"Buenos dias", "buenas noches" -- this was the first words in a foreign language I heard in my life, as a three-year old boy growing up in developing post-war Western Germany, where the first gastarbeiters had arrived from Spain. Fascinated by the strange sounds, I tried to get to know some more languages, the only opportunity being TV courses of English and French -- there was no foreign language education for pre-teen school children in Germany yet in those days. Read more
To find some answers Tim Machan explores the language's present and past, and looks ahead to its futures among the one and a half billion people who speak it. His search is fascinating and important, for definitions of English have influenced education and law in many countries and helped shape the identities of those who live in them.
This volume provides a new perspective on the evolution of the special language of medicine, based on the electronic corpus of Early Modern English Medical Texts, containing over two million words of medical writing from 1500 to 1700.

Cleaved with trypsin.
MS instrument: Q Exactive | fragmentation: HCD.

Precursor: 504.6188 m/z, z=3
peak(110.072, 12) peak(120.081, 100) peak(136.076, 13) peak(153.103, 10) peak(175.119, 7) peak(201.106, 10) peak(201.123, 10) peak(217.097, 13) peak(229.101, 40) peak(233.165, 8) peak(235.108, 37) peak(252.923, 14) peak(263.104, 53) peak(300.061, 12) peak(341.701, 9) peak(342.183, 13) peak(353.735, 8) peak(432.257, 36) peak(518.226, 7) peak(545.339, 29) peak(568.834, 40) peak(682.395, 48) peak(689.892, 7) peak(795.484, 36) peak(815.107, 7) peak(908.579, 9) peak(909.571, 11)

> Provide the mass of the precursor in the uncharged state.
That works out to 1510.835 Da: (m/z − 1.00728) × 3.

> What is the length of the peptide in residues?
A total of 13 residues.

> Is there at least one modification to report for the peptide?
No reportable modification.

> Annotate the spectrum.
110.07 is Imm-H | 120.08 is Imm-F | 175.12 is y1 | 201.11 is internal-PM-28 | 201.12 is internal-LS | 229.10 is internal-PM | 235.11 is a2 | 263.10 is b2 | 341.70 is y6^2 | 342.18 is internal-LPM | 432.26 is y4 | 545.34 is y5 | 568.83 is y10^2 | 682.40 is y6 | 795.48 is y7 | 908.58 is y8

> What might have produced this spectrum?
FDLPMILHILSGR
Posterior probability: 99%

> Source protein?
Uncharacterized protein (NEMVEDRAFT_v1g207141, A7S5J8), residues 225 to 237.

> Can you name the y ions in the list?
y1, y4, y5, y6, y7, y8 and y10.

Japan is widely regarded as a model case of successful language
modernization, and it is often erroneously believed to be linguistically
homogenous. There is a connection between these two views. As the first ever
non-Western language to be modernized, Japanese language modernizers
needed to convince the West that Japanese was just as good a language as the
national languages of the West. The result was a fervent desire for linguistic
uniformity. Today the legacy of modernist language ideology poses many
problems to an internationalizing Japan. All indigenous minority languages are
heading towards extinction, and this purposefully created homogeneity also
affects the integration of immigrants and their languages. This book examines
these issues from the perspective of language ideology, and in doing so the
mechanisms by which language ideology undermines linguistic diversity are